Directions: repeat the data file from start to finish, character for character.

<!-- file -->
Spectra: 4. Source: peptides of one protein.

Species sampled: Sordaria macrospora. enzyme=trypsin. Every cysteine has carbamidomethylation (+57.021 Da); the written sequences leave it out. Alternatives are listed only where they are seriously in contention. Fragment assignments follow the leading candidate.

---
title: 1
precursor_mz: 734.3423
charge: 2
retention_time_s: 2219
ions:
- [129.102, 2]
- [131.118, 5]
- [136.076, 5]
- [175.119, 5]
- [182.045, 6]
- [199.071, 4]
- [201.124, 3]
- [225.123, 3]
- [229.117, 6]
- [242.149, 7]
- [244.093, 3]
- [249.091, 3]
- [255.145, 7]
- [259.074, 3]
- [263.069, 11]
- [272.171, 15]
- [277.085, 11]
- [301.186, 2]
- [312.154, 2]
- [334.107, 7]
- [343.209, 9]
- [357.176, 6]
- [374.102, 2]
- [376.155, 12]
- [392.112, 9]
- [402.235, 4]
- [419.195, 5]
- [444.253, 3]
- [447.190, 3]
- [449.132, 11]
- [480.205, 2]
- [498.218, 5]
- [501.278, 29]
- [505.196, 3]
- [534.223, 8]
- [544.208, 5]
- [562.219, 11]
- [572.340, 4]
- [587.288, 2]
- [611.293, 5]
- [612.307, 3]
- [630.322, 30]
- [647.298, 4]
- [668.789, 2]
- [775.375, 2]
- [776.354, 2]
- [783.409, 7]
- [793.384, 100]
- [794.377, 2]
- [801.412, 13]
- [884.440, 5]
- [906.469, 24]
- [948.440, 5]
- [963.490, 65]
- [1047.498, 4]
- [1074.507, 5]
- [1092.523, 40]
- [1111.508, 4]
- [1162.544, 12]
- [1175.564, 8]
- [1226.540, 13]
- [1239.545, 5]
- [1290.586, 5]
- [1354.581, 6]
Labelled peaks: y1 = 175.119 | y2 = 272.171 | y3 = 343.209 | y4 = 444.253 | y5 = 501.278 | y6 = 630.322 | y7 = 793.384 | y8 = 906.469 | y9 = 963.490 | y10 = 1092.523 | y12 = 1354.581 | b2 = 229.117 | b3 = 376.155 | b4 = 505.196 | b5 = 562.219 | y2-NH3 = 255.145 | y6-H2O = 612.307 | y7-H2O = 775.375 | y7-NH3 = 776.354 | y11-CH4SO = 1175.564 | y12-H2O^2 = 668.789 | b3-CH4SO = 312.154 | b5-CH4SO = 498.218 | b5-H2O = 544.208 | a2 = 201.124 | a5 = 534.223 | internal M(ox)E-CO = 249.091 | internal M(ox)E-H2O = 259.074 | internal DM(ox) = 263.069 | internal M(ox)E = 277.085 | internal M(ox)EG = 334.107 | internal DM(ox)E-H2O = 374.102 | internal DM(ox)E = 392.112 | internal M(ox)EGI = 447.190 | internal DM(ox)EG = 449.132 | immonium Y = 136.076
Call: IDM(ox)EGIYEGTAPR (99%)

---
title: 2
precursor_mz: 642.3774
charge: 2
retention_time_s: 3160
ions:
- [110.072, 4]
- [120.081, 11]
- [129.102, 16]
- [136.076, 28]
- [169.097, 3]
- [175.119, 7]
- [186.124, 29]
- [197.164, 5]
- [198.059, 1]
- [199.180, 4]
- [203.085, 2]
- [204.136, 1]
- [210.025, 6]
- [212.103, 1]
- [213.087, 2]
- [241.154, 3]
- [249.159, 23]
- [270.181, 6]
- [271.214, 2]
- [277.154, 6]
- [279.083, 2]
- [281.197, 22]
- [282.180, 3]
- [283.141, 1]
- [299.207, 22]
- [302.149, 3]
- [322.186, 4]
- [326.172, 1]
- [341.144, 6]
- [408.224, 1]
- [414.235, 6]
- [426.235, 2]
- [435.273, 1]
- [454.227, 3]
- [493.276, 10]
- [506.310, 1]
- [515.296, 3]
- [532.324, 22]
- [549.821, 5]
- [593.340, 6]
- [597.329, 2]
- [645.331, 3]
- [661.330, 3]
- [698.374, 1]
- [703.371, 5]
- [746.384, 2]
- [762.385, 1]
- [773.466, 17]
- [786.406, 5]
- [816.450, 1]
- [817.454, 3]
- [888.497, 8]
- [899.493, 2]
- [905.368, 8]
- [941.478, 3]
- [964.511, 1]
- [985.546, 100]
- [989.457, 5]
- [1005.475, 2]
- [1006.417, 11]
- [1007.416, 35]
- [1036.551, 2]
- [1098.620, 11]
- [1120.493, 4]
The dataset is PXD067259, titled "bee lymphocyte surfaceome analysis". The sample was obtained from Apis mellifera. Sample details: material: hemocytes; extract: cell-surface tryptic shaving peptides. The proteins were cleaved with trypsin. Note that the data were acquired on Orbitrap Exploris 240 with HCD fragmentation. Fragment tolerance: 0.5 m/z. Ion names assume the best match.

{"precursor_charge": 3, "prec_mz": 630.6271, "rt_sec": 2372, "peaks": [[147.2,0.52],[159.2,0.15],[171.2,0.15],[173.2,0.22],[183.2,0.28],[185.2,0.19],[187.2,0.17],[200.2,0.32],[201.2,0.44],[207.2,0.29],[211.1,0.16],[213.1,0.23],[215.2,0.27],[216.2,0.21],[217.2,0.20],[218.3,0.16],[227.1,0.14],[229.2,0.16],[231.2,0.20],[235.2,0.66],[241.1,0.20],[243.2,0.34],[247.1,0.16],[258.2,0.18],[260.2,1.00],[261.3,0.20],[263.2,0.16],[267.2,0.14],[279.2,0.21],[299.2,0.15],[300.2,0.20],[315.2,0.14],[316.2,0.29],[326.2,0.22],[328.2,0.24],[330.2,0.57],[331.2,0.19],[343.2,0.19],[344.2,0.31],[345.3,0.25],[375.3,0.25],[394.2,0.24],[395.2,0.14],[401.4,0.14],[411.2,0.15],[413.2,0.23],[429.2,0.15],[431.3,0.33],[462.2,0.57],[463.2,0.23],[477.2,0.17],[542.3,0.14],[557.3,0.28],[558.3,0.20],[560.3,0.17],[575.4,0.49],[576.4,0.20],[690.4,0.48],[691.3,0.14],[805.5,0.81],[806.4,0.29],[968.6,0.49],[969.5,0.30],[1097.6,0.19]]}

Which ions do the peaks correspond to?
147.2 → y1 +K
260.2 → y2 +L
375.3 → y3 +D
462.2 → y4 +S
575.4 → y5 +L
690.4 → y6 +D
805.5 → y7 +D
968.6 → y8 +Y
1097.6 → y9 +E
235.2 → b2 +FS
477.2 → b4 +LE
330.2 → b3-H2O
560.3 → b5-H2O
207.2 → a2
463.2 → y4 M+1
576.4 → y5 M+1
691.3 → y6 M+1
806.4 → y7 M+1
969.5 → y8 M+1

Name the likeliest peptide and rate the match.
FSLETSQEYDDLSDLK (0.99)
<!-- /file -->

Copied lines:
Spectra: 4. Source: peptides of one protein.

Species sampled: Sordaria macrospora. enzyme=trypsin. Every cysteine has carbamidomethylation (+57.021 Da); the written sequences leave it out. Alternatives are listed only where they are seriously in contention. Fragment assignments follow the leading candidate.

---
title: 1
precursor_mz: 734.3423
charge: 2
retention_time_s: 2219
ions:
- [129.102, 2]
- [131.118, 5]
- [136.076, 5]
- [175.119, 5]
- [182.045, 6]
- [199.071, 4]
- [201.124, 3]
- [225.123, 3]
- [229.117, 6]
- [242.149, 7]
- [244.093, 3]
- [249.091, 3]
- [255.145, 7]
- [259.074, 3]
- [263.069, 11]
- [272.171, 15]
- [277.085, 11]
- [301.186, 2]
- [312.154, 2]
- [334.107, 7]
- [343.209, 9]
- [357.176, 6]
- [374.102, 2]
- [376.155, 12]
- [392.112, 9]
- [402.235, 4]
- [419.195, 5]
- [444.253, 3]
- [447.190, 3]
- [449.132, 11]
- [480.205, 2]
- [498.218, 5]
- [501.278, 29]
- [505.196, 3]
- [534.223, 8]
- [544.208, 5]
- [562.219, 11]
- [572.340, 4]
- [587.288, 2]
- [611.293, 5]
- [612.307, 3]
- [630.322, 30]
- [647.298, 4]
- [668.789, 2]
- [775.375, 2]
- [776.354, 2]
- [783.409, 7]
- [793.384, 100]
- [794.377, 2]
- [801.412, 13]
- [884.440, 5]
- [906.469, 24]
- [948.440, 5]
- [963.490, 65]
- [1047.498, 4]
- [1074.507, 5]
- [1092.523, 40]
- [1111.508, 4]
- [1162.544, 12]
- [1175.564, 8]
- [1226.540, 13]
- [1239.545, 5]
- [1290.586, 5]
- [1354.581, 6]
Labelled peaks: y1 = 175.119 | y2 = 272.171 | y3 = 343.209 | y4 = 444.253 | y5 = 501.278 | y6 = 630.322 | y7 = 793.384 | y8 = 906.469 | y9 = 963.490 | y10 = 1092.523 | y12 = 1354.581 | b2 = 229.117 | b3 = 376.155 | b4 = 505.196 | b5 = 562.219 | y2-NH3 = 255.145 | y6-H2O = 612.307 | y7-H2O = 775.375 | y7-NH3 = 776.354 | y11-CH4SO = 1175.564 | y12-H2O^2 = 668.789 | b3-CH4SO = 312.154 | b5-CH4SO = 498.218 | b5-H2O = 544.208 | a2 = 201.124 | a5 = 534.223 | internal M(ox)E-CO = 249.091 | internal M(ox)E-H2O = 259.074 | internal DM(ox) = 263.069 | internal M(ox)E = 277.085 | internal M(ox)EG = 334.107 | internal DM(ox)E-H2O = 374.102 | internal DM(ox)E = 392.112 | internal M(ox)EGI = 447.190 | internal DM(ox)EG = 449.132 | immonium Y = 136.076
Call: IDM(ox)EGIYEGTAPR (99%)

---
title: 2
precursor_mz: 642.3774
charge: 2
retention_time_s: 3160
ions:
- [110.072, 4]
- [120.081, 11]
- [129.102, 16]
- [136.076, 28]
- [169.097, 3]
- [175.119, 7]
- [186.124, 29]
- [197.164, 5]
- [198.059, 1]
- [199.180, 4]
- [203.085, 2]
- [204.136, 1]
- [210.025, 6]
- [212.103, 1]
- [213.087, 2]
- [241.154, 3]
- [249.159, 23]
- [270.181, 6]
- [271.214, 2]
- [277.154, 6]
- [279.083, 2]
- [281.197, 22]
- [282.180, 3]
- [283.141, 1]
- [299.207, 22]
- [302.149, 3]
- [322.186, 4]
- [326.172, 1]
- [341.144, 6]
- [408.224, 1]
- [414.235, 6]
- [426.235, 2]
- [435.273, 1]
- [454.227, 3]
- [493.276, 10]
- [506.310, 1]
- [515.296, 3]
- [532.324, 22]
- [549.821, 5]
- [593.340, 6]
- [597.329, 2]
- [645.331, 3]
- [661.330, 3]
- [698.374, 1]
- [703.371, 5]
- [746.384, 2]
- [762.385, 1]
- [773.466, 17]
- [786.406, 5]
- [816.450, 1]
- [817.454, 3]
- [888.497, 8]
- [899.493, 2]
- [905.368, 8]
- [941.478, 3]
- [964.511, 1]
- [985.546, 100]
- [989.457, 5]
- [1005.475, 2]
- [1006.417, 11]
- [1007.416, 35]
- [1036.551, 2]
- [1098.620, 11]
- [1120.493, 4]
The dataset is PXD067259, titled "bee lymphocyte surfaceome analysis". The sample was obtained from Apis mellifera. Sample details: material: hemocytes; extract: cell-surface tryptic shaving peptides. The proteins were cleaved with trypsin. Note that the data were acquired on Orbitrap Exploris 240 with HCD fragmentation. Fragment tolerance: 0.5 m/z. Ion names assume the best match.

{"precursor_charge": 3, "prec_mz": 630.6271, "rt_sec": 2372, "peaks": [[147.2,0.52],[159.2,0.15],[171.2,0.15],[173.2,0.22],[183.2,0.28],[185.2,0.19],[187.2,0.17],[200.2,0.32],[201.2,0.44],[207.2,0.29],[211.1,0.16],[213.1,0.23],[215.2,0.27],[216.2,0.21],[217.2,0.20],[218.3,0.16],[227.1,0.14],[229.2,0.16],[231.2,0.20],[235.2,0.66],[241.1,0.20],[243.2,0.34],[247.1,0.16],[258.2,0.18],[260.2,1.00],[261.3,0.20],[263.2,0.16],[267.2,0.14],[279.2,0.21],[299.2,0.15],[300.2,0.20],[315.2,0.14],[316.2,0.29],[326.2,0.22],[328.2,0.24],[330.2,0.57],[331.2,0.19],[343.2,0.19],[344.2,0.31],[345.3,0.25],[375.3,0.25],[394.2,0.24],[395.2,0.14],[401.4,0.14],[411.2,0.15],[413.2,0.23],[429.2,0.15],[431.3,0.33],[462.2,0.57],[463.2,0.23],[477.2,0.17],[542.3,0.14],[557.3,0.28],[558.3,0.20],[560.3,0.17],[575.4,0.49],[576.4,0.20],[690.4,0.48],[691.3,0.14],[805.5,0.81],[806.4,0.29],[968.6,0.49],[969.5,0.30],[1097.6,0.19]]}

Which ions do the peaks correspond to?
147.2 → y1 +K
260.2 → y2 +L
375.3 → y3 +D
462.2 → y4 +S
575.4 → y5 +L
690.4 → y6 +D
805.5 → y7 +D
968.6 → y8 +Y
1097.6 → y9 +E
235.2 → b2 +FS
477.2 → b4 +LE
330.2 → b3-H2O
560.3 → b5-H2O
207.2 → a2
463.2 → y4 M+1
576.4 → y5 M+1
691.3 → y6 M+1
806.4 → y7 M+1
969.5 → y8 M+1

Name the likeliest peptide and rate the match.
FSLETSQEYDDLSDLK (0.99)